Wa­ter fears spill into cam­paign


Sup­pos­edly, clean wa­ter is on track to be­come the 21st cen­tury equiv­a­lent of oil. At a less lofty level, the poli­cies meant to ad­dress the state of New Zealand’s waterways are emerg­ing as key ar­eas of difference at this year’s elec­tion.

These wran­gles over wa­ter are oc­cur­ring on sev­eral fronts, with the size of tax­payer sub­si­dies for ir­ri­ga­tion, the op­ti­mal size of dairy herds, and the lev­els of pol­lu­tants al­lowed in the na­tion’s rivers and lakes be­ing just some of the points in con­tention.

Back in Fe­bru­ary, the govern­ment kicked off this de­bate by re­leas­ing a Clean Wa­ter Plan meant to make 90 per cent of the coun­try’s waterways ‘‘swimmable’’ by 2040. Within days, the plan had come un­der at­tack – mainly be­cause it of­fered weaker grad­ings of e.coli con­tam­i­na­tion than the 2014 pol­icy state­ment it was sup­posed to re­place.

Even the of­fi­cials at the En­vi­ron­ment Min­istry were soon hav­ing dif­fi­culty with it. Last week, emails re­leased un­der the Of­fi­cial In­for­ma­tion Act re­vealed that only one day af­ter the plan was an­nounced, min­istry staff were email­ing sci­en­tists both here and in the United States, ask­ing for ‘‘thoughts or sug­ges­tions’’ be­cause ‘‘we are strug­gling to ex­plain the sci­ence in easy-to-un­der­stand terms for the gen­eral pub­lic.’’

Clearly sens­ing a po­lit­i­cal open­ing, Labour last week re­leased its own 12-point fresh­wa­ter plan aimed at im­prov­ing wa­ter qual­ity and mak­ing rivers and lakes ‘‘gen­uinely’’ swimmable within a five-year pe­riod. The plan would in­clude spe­cific clean ups of some of the coun­try’s more grossly pol­luted rivers and lakes.

More con­tro­ver­sially, the Labour plan would crack down on in­ten­sive farm­ing by re­quir­ing all heav­ily stocked farm­land near waterways to be fenced within five years, and would reg­u­late the run-off al­lowed from so-called ‘‘spray and pray’’ farm­ing prac­tices. Not sur­pris­ingly, Federated Farm­ers has al­ready weighed in against Labour’s plans to cap stock numbers – call­ing such moves ‘‘bizarre’’ and likely to jeop­ar­dise ru­ral economies.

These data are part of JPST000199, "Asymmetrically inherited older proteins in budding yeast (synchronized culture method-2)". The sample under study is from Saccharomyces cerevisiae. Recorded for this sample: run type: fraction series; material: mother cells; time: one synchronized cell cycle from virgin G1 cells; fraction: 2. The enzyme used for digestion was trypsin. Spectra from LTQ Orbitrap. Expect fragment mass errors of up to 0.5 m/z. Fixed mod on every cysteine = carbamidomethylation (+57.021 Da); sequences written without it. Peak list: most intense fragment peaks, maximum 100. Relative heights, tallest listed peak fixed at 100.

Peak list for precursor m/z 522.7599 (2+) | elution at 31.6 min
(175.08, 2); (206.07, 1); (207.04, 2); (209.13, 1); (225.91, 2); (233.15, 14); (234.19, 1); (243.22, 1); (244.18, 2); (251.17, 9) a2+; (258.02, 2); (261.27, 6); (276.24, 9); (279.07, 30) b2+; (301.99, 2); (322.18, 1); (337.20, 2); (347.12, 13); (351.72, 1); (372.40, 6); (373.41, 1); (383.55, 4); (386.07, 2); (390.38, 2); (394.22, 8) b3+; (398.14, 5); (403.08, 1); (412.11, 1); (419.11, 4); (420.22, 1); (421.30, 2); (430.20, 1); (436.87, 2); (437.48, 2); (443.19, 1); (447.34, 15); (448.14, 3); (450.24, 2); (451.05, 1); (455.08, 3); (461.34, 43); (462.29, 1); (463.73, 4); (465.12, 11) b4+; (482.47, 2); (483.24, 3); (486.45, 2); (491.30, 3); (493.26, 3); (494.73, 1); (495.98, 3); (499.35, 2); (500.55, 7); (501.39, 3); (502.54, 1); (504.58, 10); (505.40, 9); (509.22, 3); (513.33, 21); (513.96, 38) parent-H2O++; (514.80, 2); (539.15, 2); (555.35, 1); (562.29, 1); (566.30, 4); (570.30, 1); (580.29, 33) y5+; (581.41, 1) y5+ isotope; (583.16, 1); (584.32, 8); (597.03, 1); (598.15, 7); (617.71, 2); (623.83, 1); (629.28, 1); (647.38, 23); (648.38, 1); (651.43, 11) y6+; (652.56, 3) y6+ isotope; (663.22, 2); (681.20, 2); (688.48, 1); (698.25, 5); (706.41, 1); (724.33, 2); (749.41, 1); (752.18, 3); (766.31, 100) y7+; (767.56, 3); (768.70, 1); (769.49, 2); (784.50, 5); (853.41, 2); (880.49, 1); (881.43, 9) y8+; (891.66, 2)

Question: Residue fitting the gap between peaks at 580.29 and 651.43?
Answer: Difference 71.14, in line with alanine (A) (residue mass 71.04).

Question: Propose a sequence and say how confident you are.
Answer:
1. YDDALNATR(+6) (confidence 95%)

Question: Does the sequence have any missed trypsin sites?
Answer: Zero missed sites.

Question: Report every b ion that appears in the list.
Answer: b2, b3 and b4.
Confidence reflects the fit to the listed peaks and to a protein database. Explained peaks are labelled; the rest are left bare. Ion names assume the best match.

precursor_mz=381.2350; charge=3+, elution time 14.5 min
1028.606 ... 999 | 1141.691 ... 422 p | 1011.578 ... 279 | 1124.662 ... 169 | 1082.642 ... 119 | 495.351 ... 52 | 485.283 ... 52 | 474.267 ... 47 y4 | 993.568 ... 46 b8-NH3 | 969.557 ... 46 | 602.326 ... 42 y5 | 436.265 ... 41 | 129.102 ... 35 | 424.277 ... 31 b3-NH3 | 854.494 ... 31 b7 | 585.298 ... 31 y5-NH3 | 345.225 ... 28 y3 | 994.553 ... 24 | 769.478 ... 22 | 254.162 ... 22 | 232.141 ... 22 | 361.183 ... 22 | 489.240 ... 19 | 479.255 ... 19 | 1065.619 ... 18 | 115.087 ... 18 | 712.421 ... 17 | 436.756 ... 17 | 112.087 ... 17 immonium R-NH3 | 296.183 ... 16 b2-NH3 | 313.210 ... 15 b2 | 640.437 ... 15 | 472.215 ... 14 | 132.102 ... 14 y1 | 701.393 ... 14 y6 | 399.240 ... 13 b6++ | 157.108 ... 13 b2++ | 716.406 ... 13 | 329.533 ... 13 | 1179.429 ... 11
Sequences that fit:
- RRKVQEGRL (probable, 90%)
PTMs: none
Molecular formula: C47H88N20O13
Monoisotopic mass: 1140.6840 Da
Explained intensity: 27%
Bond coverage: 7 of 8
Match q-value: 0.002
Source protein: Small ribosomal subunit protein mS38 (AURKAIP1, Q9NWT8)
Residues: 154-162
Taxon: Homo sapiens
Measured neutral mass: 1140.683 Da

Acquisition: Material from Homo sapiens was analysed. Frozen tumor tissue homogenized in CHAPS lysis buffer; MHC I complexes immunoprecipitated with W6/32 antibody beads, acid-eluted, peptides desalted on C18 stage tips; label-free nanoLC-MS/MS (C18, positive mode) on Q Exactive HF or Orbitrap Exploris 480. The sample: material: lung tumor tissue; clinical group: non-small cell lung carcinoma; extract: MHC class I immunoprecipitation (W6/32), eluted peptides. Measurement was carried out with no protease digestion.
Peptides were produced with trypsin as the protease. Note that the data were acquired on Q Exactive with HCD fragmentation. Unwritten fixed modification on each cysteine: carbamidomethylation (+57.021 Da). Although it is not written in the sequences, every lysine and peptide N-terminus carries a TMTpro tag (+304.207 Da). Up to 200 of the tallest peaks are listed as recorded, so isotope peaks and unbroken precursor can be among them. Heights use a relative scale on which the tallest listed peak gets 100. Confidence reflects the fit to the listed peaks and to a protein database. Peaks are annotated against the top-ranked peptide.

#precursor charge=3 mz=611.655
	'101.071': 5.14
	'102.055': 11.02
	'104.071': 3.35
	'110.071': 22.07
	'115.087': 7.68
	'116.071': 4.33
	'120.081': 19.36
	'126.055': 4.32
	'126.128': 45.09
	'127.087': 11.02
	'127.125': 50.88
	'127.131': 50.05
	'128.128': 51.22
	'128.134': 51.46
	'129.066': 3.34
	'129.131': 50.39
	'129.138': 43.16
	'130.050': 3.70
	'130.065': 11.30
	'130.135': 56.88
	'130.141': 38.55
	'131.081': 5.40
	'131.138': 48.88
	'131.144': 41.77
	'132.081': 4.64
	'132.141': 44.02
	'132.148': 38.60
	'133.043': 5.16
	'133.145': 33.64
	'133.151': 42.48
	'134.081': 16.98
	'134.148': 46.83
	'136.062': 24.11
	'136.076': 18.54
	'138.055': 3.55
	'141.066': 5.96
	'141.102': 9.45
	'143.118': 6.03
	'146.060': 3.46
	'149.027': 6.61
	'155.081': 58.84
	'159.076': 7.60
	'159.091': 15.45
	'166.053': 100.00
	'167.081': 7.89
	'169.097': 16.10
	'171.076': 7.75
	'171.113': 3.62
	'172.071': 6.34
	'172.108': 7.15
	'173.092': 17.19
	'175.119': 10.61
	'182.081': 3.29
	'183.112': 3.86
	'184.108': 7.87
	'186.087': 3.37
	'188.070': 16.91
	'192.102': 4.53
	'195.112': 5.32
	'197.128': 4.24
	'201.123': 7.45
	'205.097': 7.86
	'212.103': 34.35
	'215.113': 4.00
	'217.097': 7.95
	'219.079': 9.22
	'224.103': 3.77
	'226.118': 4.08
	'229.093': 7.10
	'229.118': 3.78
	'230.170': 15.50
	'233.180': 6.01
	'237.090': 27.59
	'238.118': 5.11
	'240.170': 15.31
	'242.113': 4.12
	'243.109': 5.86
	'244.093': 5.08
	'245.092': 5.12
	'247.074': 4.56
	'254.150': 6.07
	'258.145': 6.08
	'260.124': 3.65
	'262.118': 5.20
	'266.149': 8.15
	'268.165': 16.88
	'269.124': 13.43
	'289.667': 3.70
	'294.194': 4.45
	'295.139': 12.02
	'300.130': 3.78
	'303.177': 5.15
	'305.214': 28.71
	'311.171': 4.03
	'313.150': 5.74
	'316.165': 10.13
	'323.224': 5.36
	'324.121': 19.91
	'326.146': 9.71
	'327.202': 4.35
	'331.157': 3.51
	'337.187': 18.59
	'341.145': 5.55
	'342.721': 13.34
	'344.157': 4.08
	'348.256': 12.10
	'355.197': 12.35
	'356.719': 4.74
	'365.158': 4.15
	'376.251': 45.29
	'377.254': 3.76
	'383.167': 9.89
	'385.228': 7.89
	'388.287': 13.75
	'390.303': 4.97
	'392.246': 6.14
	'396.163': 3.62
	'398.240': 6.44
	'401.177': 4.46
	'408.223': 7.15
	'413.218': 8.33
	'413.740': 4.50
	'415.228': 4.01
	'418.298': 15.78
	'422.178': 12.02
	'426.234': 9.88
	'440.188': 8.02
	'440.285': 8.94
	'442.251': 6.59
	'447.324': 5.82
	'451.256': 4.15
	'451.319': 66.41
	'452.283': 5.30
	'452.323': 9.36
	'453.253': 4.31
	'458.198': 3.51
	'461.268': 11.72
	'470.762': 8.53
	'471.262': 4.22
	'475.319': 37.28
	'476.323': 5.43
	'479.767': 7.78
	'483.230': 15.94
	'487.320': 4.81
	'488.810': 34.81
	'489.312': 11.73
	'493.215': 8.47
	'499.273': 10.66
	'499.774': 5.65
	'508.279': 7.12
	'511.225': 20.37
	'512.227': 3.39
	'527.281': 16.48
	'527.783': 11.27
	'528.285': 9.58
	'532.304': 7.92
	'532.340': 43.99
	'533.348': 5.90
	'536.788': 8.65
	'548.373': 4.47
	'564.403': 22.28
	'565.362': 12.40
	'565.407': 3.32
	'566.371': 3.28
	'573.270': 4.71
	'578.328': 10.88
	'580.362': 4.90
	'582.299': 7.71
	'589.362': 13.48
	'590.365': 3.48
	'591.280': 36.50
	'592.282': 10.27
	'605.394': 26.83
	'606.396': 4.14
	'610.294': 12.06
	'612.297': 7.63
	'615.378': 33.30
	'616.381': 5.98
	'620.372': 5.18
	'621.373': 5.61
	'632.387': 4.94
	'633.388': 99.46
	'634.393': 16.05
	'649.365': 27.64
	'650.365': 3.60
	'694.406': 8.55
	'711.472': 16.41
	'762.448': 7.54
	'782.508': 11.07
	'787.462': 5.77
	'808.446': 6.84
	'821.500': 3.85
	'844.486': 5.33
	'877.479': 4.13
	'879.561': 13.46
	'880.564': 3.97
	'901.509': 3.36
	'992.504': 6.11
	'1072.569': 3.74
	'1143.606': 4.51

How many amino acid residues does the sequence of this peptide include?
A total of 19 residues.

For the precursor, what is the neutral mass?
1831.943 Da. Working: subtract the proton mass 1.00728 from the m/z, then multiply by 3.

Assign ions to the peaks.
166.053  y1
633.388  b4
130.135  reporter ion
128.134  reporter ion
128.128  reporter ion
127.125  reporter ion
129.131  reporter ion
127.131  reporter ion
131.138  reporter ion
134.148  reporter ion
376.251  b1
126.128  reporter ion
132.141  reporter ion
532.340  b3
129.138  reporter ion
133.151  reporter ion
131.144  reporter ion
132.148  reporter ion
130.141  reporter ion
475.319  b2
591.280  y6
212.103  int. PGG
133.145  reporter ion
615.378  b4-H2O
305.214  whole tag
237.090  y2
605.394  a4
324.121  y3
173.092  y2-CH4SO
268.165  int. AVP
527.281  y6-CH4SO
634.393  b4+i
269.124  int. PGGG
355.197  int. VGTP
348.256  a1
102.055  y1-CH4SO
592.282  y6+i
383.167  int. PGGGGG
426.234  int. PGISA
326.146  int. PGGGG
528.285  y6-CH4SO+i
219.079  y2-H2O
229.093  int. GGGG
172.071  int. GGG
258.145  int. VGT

How­ever, on this is­sue – as on cli­mate change – pub­lic sen­ti­ment may be shift­ing to a recog­ni­tion that the prob­lems fac­ing waterways will not fix them­selves un­der business as usual. At heart, the man­date for stricter reg­u­la­tion springs from a wide­spread feel­ing that swimmable rivers and lakes form a key part of the na­tion’s her­itage. Peo­ple who used to swim in rivers want their chil­dren and grand­chil­dren to be able to do the same with­out be­ing made sick in the at­tempt.

On a more prag­matic level, the po­ten­tial cost to New Zealand’s clean and green tourism im­age also ar­guably out­weighs the likely costs of com­pli­ance.

Tourism dol­lars aside though, it is the in­ter-gen­er­a­tional as­pect of waterways pol­icy that makes this such a po­ten­tially pow­er­ful elec­tion is­sue. Op­po­si­tion par­ties will be fram­ing this as a sit­u­a­tion where short term re­turns can no longer be al­lowed to jeop­ar­dise the nat­u­ral le­gacy avail­able to fu­ture gen­er­a­tions.

It doesn’t help Na­tional that Nick Smith – one of Cab­i­net’s poorer per­form­ers – is tasked with mak­ing the govern­ment’s case.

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